Brewer later left operating room nursing for a while to try an ER urgent care nurse role, but that stint only reinforced that OR nursing was her true passion.

“I can honestly say I don’t think I would’ve lasted as long as a nurse if it wasn’t for operating room nursing. I really appreciate the balance that this profession has given me of being able to be one-on-one with a patient, be their voice and keep them safe,” she said.

Brewer outlined the responsibilities in OR nursing, including preparing the OR, such as inventory and sterilization of instrumentation, lining up all the necessary medications and preparing padding and positioning equipment. Responsibilities also include preparing the patient at the incision site, preparing dressings and coordinating with other departments that may be needed, such as radiology. 

Brewer sees one of the key benefits of OR nursing as being able to focus intently on one patient at a time with a smart team of caregivers. 

“Within that room, there’s an anesthesiologist, a surgeon, oftentimes a physician assistant, and then also a surgical tech,” Brewer explained, “so, there are multiple minds in that room to care for that one patient, and I love that collaboration.”

Balancing Farming and Nursing with Vivian

Erica Brewer, Operating Room RN

Travel and per diem nursing have allowed Brewer to maintain a passion for farming that goes back to her childhood. 

“Our family business as a kid was raising horses in a very rural area,” she recalled. “Once my work was done, we’d go down the road and help on the neighbor’s dairy farm. We would help each other quite often.”

As an adult, Brewer and her family purchased their own farmland in 2016, where they do vegetable farming, raise 16 hives of bees and operate a food truck. Brewer sees a connection between a farmer’s work ethic and nursing. 

“I’d always appreciated that agricultural lifestyle and the work that comes into growing food – just the hard work of those farm families,” she said. “I think that’s really also shaped who I am as a nurse and just appreciating the work that goes into a surgical case to get the job done successfully.”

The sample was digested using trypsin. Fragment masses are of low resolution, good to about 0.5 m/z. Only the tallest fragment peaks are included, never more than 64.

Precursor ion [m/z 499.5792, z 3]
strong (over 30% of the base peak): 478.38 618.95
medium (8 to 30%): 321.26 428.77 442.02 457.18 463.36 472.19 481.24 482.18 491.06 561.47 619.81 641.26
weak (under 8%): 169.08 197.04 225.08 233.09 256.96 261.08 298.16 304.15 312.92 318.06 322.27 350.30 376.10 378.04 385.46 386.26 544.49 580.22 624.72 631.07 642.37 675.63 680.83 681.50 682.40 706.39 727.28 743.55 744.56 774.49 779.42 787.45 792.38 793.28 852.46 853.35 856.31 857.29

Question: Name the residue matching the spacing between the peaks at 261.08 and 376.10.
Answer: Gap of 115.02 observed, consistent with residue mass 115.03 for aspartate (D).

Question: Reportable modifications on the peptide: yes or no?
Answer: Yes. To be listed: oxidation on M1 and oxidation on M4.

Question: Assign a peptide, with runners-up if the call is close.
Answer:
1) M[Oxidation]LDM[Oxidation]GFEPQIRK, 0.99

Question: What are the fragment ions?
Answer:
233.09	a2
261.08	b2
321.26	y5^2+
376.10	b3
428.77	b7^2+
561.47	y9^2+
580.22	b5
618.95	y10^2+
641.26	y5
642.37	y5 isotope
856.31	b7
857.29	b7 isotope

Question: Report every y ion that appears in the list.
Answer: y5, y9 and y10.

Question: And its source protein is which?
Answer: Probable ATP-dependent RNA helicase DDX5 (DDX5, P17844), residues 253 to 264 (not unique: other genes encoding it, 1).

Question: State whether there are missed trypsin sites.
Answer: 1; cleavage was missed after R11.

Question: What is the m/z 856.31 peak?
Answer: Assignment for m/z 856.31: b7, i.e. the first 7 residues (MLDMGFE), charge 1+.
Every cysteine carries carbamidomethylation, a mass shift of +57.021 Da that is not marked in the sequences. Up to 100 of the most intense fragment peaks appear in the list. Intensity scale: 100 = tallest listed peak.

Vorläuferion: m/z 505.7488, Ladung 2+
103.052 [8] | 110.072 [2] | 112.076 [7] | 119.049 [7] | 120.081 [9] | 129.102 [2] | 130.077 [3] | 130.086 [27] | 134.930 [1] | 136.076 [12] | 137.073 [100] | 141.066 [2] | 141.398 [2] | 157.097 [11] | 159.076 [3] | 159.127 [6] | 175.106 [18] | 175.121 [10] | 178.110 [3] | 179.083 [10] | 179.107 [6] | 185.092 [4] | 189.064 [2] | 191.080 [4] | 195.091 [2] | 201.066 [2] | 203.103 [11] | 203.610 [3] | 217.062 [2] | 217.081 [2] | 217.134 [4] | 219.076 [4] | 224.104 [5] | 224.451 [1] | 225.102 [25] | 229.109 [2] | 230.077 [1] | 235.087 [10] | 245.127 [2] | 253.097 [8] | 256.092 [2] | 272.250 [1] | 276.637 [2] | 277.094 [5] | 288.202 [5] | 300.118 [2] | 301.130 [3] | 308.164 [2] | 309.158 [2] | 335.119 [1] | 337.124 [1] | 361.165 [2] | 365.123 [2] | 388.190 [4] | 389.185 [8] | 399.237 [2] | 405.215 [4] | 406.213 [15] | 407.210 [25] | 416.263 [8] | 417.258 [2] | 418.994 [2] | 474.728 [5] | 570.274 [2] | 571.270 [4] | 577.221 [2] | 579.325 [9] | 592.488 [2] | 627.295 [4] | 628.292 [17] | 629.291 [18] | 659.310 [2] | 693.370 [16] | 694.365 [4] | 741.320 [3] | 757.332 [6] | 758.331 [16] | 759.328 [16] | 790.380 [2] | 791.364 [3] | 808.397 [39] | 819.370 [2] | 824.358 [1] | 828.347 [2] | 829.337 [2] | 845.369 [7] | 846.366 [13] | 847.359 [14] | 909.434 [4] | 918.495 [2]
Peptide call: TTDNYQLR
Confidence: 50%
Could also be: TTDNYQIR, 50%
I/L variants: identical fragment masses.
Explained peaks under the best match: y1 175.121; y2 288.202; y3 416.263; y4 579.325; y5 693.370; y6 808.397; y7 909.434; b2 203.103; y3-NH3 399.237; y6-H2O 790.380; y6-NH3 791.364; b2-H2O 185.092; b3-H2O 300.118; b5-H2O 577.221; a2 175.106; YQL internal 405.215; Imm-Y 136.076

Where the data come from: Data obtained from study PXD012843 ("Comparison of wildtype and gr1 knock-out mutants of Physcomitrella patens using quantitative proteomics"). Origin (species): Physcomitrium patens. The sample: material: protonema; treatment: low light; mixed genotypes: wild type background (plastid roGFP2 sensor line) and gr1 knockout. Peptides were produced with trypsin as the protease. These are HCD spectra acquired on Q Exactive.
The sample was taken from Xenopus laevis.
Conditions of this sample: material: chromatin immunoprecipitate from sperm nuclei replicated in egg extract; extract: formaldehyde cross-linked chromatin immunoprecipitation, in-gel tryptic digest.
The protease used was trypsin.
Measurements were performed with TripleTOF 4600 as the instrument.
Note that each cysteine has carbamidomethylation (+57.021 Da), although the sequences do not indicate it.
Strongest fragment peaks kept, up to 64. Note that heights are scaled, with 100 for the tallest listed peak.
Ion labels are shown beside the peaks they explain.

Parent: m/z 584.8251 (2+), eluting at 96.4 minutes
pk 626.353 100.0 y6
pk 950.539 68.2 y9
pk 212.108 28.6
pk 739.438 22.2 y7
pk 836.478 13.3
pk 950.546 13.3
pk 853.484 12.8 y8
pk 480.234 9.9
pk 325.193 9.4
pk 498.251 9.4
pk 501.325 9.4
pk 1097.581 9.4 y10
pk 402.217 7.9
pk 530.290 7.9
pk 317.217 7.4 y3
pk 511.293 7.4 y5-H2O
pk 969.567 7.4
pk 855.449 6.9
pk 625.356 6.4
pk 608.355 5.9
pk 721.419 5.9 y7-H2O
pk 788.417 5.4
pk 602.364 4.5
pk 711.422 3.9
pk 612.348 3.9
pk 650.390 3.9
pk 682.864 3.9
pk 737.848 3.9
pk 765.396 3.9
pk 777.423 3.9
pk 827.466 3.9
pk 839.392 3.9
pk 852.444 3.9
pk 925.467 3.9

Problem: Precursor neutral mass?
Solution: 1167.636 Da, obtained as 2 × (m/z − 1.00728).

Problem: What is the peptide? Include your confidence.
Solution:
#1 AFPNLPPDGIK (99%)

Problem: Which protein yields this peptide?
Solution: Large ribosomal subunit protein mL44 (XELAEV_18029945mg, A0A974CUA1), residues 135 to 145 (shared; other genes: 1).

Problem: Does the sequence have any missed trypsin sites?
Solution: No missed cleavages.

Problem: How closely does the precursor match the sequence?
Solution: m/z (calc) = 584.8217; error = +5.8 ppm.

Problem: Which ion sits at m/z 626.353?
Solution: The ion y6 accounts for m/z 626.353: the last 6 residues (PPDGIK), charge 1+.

To find nursing work that fits around the busiest parts of the farm season, Brewer turns to Vivian. She explained that Vivian provides an easy way to keep herself organized, particularly regarding her certifications in healthcare.

“Whether it be basic life support, advanced cardiac life support, those certifications have expirations to them,” Brewer explained. “Vivian gives you reminders before they are due to expire. It’s wonderful because, in the staff setting, you usually have a manager who keeps track of that, but you don’t always have that advantage as a traveler.”

Travel and per diem nursing allow Brewer to create a lifestyle that blends all her passions.

“I can really have a balance of the quality of life and enjoying my family, my other passions and endeavors, and still honoring the skills and the opportunities that I’ve been given to be a nurse in the operating room and not walk away from it,” she said.

Find your own balance between quality of life, family and passions through per diem and travel nursing roles on Vivian.

Michael Hines

Michael Hines is a freelance researcher and writer based in Brooklyn, New York. For 20 years, he's written on various healthcare topics, including healthcare employment, telemedicine, healthcare legislation, obesity, immunotherapy and genomics. He also writes about technology and AI, public policy, finance and investing, consumer products and corporate environmental, social and governance (ESG) practices.